Like the reasoning behind the sterilizations occurring in this century, the basis underlying this decision is that the “strength of the state” trumps women’s autonomy.
Less than twenty years after Bell, the U.S. Supreme Court would revisit nonconsensual sterilization and first recognize the constitutional right to reproductive freedom. In Skinner v. Oklahoma (1942), the Court contemplated the constitutionality of Oklahoma’s “Habitual Criminal Sterilization Act,” which mandated that “habitual criminals” be sterilized, if doing so would cause no detriment to his or her general health. Habitual Criminals were persons who had been convicted of three or more felonies involving “moral turpitude,” inside or outside Oklahoma, and who were sentenced to imprisonment in Oklahoma.
Striking down the law, the Court explained that a sterilized individual has been “forever deprived of a basic liberty.” The Court reasoned, “[w]e are dealing here with legislation which involves one of the basic civil rights of man . . . . The power to sterilize, if exercised, may have subtle, far-reaching and devastating effects. In evil or reckless hands it can cause races or types which are inimical to the dominant group to wither and disappear.” The Court’s fears would soon come true.
In the 1960s and 1970s, California coerced many Latina women into sterilizations for the same reasons articulated by Justice Holmes. Anxiety about overpopulation, welfare, and state dependency which fueled Bell and Skinner era legislation and practices, coupled with racism and xenophobia, influenced medical professionals to intimidate women into sterility. Just as the so-called “feebleminded” were often presumed to be “loose” women who would be dependent upon the state, Mexican-origin women in California were seen as hyperbreeders and “welfare mothers in waiting.”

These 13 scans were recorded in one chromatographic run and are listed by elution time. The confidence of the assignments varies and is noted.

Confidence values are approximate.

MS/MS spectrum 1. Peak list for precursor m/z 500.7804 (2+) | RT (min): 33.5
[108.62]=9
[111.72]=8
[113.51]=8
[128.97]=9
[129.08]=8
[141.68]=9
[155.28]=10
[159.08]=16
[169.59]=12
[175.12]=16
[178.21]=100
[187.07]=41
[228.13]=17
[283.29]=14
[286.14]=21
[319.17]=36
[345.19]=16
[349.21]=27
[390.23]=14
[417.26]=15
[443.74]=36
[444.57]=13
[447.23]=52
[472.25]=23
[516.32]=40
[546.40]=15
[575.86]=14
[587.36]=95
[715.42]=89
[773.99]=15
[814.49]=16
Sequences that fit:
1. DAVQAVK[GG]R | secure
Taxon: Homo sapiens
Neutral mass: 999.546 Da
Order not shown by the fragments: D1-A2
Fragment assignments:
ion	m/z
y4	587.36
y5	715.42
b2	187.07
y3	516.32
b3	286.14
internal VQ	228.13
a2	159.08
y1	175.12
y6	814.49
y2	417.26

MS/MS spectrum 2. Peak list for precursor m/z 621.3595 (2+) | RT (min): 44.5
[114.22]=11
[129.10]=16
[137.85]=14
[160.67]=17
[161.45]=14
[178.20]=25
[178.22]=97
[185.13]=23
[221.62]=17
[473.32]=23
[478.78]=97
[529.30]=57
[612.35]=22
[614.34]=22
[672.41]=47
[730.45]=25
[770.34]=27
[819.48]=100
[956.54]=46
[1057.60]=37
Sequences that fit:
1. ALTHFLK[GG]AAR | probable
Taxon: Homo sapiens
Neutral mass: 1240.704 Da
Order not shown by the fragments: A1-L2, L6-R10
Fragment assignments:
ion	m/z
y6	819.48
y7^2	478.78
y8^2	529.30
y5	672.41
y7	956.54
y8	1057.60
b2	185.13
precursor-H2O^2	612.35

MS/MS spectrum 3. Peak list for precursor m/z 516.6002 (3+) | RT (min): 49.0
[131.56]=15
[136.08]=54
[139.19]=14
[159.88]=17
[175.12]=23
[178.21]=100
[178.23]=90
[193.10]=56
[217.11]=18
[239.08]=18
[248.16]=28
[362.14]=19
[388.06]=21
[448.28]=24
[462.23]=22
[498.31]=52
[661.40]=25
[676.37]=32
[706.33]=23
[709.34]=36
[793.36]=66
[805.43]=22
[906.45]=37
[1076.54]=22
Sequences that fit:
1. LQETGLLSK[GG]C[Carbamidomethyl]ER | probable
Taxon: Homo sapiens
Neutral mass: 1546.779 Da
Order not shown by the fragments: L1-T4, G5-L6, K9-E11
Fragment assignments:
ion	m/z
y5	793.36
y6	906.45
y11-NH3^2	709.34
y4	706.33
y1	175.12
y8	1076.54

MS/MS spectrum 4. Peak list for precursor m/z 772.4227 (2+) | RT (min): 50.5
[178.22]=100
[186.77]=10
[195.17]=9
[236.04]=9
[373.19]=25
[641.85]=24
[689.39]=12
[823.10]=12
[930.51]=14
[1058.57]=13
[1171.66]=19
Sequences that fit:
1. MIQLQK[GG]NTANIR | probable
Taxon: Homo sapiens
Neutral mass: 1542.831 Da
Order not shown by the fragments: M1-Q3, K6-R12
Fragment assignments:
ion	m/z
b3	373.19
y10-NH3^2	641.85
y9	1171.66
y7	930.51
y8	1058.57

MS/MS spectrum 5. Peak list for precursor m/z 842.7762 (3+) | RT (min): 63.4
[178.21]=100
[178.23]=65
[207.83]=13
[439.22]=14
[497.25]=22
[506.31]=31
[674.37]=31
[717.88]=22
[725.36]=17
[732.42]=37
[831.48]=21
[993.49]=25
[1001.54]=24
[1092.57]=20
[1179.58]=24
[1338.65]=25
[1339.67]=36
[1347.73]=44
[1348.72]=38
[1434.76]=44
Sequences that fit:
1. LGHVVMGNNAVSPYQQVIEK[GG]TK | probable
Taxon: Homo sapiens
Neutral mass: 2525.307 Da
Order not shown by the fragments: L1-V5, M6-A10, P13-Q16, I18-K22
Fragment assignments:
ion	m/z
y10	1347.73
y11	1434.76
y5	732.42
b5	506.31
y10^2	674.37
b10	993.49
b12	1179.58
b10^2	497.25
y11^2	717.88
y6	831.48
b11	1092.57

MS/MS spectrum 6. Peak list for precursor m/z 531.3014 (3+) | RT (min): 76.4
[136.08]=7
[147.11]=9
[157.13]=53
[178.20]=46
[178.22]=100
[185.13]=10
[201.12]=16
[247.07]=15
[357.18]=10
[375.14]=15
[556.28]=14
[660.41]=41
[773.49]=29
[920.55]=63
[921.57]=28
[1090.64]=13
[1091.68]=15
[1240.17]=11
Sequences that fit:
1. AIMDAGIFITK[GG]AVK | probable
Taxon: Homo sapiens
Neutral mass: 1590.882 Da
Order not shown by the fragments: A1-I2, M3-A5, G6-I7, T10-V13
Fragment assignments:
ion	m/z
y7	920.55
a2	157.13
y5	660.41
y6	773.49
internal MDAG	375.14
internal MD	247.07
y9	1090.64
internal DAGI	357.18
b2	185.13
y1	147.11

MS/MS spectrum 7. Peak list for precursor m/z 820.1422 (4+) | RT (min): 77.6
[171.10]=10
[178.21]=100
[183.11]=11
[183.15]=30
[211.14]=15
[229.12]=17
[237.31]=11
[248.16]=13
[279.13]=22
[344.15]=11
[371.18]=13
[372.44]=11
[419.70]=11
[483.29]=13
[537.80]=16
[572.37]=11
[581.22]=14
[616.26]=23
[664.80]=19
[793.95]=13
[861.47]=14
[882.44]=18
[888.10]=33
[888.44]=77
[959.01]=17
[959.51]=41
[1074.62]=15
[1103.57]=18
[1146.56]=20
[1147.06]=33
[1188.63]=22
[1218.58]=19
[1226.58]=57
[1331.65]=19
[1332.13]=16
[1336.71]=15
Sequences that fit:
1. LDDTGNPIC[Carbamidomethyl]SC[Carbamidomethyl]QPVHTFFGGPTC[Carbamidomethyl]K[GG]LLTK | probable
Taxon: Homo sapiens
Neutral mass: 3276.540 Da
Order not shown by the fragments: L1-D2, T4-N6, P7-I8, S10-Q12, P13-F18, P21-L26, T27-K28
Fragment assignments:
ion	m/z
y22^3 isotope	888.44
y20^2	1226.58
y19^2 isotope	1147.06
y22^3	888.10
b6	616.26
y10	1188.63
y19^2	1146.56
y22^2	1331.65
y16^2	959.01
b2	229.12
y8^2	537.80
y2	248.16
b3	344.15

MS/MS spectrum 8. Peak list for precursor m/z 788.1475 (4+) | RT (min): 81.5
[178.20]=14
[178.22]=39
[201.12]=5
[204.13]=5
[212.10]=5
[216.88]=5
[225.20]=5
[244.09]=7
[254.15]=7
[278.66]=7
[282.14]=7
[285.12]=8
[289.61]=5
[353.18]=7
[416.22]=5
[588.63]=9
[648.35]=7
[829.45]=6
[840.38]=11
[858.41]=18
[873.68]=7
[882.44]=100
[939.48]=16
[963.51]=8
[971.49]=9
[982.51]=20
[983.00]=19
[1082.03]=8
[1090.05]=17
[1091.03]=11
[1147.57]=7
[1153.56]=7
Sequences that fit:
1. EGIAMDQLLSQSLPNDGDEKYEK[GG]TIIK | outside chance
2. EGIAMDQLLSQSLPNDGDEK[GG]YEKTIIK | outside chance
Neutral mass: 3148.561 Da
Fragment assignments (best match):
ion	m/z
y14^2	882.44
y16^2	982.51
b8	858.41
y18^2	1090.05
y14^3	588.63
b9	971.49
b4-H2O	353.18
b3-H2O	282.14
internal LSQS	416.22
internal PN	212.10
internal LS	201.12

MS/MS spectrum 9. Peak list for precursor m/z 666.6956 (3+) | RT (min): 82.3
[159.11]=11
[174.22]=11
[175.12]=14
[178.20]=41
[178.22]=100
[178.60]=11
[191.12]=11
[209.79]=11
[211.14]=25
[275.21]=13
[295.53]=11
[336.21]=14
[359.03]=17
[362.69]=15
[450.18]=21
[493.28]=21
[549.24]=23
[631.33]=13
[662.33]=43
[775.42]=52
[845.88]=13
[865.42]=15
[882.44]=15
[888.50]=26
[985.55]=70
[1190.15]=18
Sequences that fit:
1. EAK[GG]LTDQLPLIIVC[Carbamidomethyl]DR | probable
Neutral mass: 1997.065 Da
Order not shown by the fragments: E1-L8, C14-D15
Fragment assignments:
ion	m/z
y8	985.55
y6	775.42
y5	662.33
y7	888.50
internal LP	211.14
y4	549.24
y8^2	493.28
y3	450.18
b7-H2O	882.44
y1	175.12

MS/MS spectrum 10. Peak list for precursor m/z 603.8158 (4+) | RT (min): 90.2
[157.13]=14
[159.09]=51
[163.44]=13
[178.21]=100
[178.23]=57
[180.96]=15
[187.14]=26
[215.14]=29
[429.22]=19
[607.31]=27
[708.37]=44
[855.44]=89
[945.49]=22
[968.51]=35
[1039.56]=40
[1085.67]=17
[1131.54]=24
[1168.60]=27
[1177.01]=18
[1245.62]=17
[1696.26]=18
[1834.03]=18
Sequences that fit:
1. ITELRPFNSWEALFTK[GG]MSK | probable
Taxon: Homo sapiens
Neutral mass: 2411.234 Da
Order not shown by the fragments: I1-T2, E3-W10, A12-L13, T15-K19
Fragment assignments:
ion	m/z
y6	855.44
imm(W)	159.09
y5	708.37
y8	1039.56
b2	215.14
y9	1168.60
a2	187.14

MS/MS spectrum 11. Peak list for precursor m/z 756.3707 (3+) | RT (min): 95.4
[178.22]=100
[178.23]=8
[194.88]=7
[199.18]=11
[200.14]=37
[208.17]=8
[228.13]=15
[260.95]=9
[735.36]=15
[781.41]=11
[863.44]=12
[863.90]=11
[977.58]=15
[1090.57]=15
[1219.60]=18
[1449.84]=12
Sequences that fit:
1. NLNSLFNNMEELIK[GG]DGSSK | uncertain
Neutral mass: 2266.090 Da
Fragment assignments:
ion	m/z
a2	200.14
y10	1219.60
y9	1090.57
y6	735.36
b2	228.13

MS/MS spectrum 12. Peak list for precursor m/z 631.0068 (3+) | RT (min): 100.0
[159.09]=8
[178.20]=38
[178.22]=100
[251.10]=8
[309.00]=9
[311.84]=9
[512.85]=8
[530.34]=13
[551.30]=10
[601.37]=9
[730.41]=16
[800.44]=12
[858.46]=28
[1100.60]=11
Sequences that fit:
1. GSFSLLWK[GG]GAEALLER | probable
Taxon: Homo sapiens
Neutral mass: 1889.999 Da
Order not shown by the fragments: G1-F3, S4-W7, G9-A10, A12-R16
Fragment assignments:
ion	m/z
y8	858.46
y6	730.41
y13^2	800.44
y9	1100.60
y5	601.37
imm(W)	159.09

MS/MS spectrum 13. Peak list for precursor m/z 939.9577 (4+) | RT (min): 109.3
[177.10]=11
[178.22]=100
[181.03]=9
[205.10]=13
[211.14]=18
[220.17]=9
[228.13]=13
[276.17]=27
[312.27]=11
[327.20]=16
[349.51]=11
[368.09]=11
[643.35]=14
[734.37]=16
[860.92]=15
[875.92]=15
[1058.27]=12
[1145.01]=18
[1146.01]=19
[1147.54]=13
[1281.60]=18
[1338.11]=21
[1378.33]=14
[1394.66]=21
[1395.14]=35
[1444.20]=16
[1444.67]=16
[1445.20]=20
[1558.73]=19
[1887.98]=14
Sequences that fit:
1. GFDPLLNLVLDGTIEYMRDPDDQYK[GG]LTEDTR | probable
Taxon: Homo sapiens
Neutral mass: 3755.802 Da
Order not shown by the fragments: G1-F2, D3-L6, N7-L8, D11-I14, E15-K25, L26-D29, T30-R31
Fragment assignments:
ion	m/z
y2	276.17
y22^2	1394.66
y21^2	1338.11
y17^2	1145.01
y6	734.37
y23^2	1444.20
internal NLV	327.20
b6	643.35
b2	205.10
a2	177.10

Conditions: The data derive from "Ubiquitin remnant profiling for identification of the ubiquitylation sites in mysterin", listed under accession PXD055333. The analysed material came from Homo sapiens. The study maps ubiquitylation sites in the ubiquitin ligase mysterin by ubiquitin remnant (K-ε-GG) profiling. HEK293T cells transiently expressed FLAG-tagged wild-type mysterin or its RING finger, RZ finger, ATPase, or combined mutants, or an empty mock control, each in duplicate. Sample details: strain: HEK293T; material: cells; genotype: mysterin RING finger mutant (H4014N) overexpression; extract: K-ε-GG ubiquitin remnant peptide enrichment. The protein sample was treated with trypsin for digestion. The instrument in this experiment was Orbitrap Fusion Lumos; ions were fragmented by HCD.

As a result, Latina women were questioned about sterilization during labor or childbirth, not spoken to in their preferred language or with the aid of an interpreter, and repeatedly presented with consent forms. The colloquial “getting your tubes tied,” sounds reversible and many women erroneously believed, or were told, that they could later be “untied” and fully functional. The medical necessity of the procedure was either fabricated or not discussed. Some hospitals went so far as to condition the delivery of the woman’s child at the hospital on her agreeing to be sterilized, or threatening the discontinuance of welfare benefits.
A group of women who had been sterilized in California hospitals mobilized and sued their sterilizers in Madrigal v. Quilligan (1978). The judge ultimately found for the defendants, stating that the doctors had acted in good faith and would not have executed the procedure unless they actually believed the patient understood and requested it. Although the women did not win their case, it did result in significant changes to federal and state regulations, including, at minimum, a 72-hour consent and waiting period, bilingual consent forms, and clear explanations that welfare benefits are not conditioned on sterilization.
These new laws should have been the end of the deceptive and discriminatory practice of coerced sterilization; but, as the CIR report exposed, history continues to repeat itself with another class of vulnerable women—the imprisoned.